Down Again, Naturally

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Mortgage rates have drifted lower once again. We can’t say that we’re surprised.

First, there’s weak gross domestic product (GDP) growth, with the economy growing at a 0.5% annual clip. In addition, businesses and government (mostly businesses) added 160,000 new employees to their payrolls last month. The consensus estimate was for 200,000-or-more new jobs.

Mortgage rates immediately moved lower on the disappointing employment numbers. In fact, earlier this week, we again saw rates hovering near three-year lows. We also mentioned a Wall Street Journal survey of economists last week. Specifically, 75% of economists the Journal surveyed said they expected the Federal Reserve to raise the federal funds rate in June. It’s likely many of the 75% have changed their mind. Traders in federal funds rate futures contracts are betting there’s less than a 10% chance the Fed will raise rates next month.

Fundamentally, there is something wrong with the economy when interest rates have to hang so low for so long. This is poignantly true when you consider how much new money the Fed has injected into the banking system via quantitative easing and by holding the fed funds rate near zero for so long. We might hold the minority opinion, but there are valid reasons to hope for higher interest rates.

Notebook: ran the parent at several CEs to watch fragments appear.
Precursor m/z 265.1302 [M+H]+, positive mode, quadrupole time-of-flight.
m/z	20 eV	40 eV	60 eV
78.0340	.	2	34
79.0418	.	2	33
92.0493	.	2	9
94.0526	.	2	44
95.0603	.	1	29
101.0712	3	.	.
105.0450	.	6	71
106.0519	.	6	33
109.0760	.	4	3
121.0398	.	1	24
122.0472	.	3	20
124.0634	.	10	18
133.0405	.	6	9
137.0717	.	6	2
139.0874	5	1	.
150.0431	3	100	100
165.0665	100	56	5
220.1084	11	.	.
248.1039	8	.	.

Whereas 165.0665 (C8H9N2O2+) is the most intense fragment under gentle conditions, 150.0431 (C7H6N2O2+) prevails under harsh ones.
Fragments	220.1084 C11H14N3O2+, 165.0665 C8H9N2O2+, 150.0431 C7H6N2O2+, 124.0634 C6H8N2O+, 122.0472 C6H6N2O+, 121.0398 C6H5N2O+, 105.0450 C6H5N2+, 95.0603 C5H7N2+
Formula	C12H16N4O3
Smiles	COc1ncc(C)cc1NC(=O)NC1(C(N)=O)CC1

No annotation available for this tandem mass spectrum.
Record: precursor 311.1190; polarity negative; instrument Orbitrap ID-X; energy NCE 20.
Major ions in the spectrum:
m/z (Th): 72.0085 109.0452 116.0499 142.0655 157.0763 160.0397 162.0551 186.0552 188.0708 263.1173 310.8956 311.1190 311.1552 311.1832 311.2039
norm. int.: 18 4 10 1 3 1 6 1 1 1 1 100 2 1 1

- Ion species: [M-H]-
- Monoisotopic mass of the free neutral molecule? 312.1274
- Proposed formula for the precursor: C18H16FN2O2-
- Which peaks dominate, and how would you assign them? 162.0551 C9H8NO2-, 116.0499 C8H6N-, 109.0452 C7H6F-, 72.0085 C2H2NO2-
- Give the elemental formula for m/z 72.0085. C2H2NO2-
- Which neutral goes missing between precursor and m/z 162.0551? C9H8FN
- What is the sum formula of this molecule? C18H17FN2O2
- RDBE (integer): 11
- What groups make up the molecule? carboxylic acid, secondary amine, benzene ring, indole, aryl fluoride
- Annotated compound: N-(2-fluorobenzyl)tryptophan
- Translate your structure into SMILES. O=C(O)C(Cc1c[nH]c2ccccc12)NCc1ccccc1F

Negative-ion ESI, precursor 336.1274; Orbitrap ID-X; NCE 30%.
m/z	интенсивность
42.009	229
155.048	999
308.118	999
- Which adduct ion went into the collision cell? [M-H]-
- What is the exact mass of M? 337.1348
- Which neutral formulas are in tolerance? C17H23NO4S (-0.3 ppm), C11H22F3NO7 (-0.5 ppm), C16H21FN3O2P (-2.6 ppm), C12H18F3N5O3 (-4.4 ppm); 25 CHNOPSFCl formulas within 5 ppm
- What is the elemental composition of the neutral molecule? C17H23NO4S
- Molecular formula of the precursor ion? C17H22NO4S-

Still Trouble at the Low End

The inability for young, first-time buyers to enter the housing market has been one of our frequent laments. We continue to lament to this day, and it appears we still have reason to lament.

Last week, the Wall Street Journal reported on the starter-home market. New homes under $200,000 comprised 19% of U.S. sales last year, down from 38% four years earlier.

Price competition for starter homes, existing starter homes in particular, has increased with the introduction of new institutional buyers. Companies like Blackstone and American Homes 4 Rent have entered the market to buy thousands of single-family homes for the sole purpose of renting them. Most of the homes reside on the low-end of the spectrum. In many markets, starter homes have seen the greatest price appreciation.

We might hold the minority opinion again, but we’d like home-price appreciation to take a breather, at least long enough to let younger buyers jump aboard the bandwagon.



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